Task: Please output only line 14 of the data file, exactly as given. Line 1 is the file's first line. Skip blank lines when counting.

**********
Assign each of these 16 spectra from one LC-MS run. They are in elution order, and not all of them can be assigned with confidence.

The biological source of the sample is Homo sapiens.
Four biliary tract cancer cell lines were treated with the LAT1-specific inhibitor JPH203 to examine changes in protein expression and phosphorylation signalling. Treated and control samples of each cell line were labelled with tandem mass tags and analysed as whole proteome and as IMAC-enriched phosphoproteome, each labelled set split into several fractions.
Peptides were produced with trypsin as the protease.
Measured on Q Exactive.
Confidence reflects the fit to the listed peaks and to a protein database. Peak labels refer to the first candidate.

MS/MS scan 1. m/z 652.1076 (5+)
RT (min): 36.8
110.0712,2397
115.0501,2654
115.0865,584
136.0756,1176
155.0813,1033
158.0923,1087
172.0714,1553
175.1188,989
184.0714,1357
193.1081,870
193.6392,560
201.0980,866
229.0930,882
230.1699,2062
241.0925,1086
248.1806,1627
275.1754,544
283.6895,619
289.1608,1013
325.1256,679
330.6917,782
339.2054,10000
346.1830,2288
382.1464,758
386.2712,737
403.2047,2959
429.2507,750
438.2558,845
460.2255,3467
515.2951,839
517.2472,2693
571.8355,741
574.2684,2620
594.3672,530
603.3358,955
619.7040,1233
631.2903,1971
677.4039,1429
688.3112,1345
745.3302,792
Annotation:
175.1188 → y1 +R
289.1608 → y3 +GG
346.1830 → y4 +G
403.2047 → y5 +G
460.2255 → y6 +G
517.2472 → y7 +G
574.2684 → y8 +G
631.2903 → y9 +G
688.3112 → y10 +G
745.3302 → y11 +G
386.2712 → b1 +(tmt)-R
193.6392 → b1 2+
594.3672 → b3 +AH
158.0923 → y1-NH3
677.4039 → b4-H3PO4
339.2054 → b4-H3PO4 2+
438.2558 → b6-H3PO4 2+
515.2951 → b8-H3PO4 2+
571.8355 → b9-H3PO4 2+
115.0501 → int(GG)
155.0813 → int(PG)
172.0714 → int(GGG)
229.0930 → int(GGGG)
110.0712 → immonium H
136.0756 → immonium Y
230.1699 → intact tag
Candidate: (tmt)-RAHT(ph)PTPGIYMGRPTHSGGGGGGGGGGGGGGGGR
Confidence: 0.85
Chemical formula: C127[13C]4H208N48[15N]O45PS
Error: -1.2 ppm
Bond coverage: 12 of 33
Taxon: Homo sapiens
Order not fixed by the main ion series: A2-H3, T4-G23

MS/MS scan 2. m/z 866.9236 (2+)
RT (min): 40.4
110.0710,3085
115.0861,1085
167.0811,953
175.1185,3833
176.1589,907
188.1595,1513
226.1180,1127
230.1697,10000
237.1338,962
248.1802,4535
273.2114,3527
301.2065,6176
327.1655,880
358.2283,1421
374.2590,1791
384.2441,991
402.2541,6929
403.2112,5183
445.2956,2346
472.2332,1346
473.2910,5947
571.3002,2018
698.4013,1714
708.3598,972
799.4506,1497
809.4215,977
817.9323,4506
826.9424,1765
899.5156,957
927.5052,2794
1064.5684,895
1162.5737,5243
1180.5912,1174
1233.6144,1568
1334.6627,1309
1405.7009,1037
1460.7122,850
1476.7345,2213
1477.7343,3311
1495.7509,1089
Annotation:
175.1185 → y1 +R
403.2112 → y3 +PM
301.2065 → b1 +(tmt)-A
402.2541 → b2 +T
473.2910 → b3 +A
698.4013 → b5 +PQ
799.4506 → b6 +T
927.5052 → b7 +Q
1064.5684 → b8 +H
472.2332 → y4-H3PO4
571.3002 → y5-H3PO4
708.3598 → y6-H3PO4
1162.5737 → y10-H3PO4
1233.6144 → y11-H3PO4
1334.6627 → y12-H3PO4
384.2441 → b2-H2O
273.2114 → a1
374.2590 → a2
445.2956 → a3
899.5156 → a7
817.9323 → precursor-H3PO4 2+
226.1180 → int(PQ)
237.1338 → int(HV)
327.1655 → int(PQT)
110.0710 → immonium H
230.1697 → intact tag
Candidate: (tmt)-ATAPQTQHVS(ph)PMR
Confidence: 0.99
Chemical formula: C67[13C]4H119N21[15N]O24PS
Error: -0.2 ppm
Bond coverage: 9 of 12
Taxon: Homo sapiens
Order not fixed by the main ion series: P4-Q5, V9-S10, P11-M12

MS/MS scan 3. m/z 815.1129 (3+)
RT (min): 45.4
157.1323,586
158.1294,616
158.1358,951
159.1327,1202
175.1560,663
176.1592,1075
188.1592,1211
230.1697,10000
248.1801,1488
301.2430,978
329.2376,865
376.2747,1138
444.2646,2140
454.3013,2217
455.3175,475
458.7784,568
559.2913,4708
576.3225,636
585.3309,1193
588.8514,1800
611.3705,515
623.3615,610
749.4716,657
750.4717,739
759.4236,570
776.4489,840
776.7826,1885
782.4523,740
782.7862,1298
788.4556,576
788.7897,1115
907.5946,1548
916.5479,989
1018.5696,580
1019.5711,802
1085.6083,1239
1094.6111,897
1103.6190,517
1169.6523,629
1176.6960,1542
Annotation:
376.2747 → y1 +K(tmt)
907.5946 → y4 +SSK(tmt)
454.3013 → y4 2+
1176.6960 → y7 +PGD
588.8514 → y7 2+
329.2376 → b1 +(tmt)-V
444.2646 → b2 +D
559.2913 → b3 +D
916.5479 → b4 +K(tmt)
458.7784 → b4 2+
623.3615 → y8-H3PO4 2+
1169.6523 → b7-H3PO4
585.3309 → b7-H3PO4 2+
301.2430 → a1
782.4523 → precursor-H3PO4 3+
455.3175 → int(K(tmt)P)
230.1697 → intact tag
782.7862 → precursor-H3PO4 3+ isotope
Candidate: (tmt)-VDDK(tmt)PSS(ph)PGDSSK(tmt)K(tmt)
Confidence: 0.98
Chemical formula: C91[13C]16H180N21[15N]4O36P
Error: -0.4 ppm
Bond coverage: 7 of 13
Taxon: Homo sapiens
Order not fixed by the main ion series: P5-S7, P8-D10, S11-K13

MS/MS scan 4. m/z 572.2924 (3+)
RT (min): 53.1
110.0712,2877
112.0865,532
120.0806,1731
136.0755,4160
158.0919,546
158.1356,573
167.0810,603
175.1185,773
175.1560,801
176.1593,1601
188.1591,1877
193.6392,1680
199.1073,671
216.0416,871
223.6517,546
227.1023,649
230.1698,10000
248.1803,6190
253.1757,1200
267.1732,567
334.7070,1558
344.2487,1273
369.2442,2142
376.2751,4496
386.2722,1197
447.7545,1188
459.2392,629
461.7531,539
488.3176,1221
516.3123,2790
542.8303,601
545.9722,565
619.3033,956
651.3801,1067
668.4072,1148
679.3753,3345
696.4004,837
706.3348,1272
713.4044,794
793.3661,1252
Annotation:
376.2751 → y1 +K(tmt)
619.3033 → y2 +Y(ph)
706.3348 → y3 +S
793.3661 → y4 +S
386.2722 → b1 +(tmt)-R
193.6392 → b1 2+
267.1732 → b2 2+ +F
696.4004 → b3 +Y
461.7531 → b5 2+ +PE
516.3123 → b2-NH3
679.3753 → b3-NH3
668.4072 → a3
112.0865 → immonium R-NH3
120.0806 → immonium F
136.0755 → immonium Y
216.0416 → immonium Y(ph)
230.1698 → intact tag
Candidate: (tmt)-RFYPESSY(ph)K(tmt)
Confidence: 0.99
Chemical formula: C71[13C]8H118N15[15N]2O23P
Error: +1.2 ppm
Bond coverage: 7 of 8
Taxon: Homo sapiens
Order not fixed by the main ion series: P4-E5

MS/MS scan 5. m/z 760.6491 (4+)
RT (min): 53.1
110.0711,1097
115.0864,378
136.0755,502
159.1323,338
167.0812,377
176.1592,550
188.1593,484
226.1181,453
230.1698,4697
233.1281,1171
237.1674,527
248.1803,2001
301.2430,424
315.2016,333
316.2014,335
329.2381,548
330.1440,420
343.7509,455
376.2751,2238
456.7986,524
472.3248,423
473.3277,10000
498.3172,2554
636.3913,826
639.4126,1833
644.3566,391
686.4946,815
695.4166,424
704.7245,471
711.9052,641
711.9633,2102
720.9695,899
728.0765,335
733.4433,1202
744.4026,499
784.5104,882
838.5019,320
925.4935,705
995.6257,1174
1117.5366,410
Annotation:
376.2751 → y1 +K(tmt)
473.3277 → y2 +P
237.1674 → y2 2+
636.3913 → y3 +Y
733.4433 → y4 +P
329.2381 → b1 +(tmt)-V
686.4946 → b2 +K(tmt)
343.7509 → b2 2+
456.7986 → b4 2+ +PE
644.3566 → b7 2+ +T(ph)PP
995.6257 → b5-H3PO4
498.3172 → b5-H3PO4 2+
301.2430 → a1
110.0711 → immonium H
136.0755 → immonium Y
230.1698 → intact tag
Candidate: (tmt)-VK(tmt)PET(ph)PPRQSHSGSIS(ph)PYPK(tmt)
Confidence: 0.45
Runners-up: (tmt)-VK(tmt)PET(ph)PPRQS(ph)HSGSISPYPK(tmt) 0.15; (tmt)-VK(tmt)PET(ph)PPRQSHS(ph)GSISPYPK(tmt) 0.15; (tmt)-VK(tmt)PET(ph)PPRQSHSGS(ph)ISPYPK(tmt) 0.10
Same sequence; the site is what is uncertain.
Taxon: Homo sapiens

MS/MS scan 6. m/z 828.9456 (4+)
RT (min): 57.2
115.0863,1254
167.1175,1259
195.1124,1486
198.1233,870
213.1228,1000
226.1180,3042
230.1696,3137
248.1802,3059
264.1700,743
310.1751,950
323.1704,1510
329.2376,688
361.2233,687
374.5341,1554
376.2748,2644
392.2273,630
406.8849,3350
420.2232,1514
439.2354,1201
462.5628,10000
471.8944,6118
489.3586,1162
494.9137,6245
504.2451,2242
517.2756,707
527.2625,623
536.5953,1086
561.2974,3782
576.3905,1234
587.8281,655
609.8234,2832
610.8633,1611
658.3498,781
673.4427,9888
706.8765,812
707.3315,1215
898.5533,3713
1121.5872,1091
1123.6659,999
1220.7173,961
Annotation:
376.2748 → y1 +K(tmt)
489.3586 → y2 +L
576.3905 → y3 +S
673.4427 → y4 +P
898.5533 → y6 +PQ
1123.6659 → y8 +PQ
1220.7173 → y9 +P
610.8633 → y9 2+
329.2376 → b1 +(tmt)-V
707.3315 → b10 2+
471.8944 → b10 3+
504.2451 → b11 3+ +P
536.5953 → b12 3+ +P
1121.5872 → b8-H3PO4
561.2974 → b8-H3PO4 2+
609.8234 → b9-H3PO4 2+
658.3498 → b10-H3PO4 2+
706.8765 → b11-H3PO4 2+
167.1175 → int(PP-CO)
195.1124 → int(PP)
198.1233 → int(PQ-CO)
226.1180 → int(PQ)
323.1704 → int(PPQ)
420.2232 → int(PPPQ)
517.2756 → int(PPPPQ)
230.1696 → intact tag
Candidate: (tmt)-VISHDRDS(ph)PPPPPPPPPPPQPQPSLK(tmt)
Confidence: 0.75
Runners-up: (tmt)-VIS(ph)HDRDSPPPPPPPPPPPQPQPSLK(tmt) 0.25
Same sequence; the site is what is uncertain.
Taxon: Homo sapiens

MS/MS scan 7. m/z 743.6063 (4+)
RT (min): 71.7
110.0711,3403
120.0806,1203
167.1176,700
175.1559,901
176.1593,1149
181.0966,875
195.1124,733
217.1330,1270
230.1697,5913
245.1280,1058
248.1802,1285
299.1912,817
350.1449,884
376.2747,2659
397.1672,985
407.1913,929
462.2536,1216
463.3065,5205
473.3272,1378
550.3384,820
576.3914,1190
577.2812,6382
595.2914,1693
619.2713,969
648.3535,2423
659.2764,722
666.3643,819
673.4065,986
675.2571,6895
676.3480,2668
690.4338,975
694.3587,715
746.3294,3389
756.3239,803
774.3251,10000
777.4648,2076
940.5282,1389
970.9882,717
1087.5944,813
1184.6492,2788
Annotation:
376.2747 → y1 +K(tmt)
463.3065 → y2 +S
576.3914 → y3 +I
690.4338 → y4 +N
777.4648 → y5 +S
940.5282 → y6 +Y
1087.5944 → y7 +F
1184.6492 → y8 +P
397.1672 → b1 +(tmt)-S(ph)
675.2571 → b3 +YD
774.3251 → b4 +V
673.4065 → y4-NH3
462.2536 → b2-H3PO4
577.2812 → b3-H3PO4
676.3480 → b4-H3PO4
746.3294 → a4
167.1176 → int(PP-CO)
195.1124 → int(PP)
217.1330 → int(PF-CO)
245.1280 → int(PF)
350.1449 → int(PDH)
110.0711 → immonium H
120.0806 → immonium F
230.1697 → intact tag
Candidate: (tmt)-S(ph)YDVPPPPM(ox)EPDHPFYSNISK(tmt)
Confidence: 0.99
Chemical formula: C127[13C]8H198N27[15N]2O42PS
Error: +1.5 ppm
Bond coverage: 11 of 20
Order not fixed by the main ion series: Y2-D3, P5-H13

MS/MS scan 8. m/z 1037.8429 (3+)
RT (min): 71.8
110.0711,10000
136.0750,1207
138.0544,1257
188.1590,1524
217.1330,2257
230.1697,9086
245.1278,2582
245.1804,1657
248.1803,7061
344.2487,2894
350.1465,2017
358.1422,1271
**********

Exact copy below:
158.0923,1087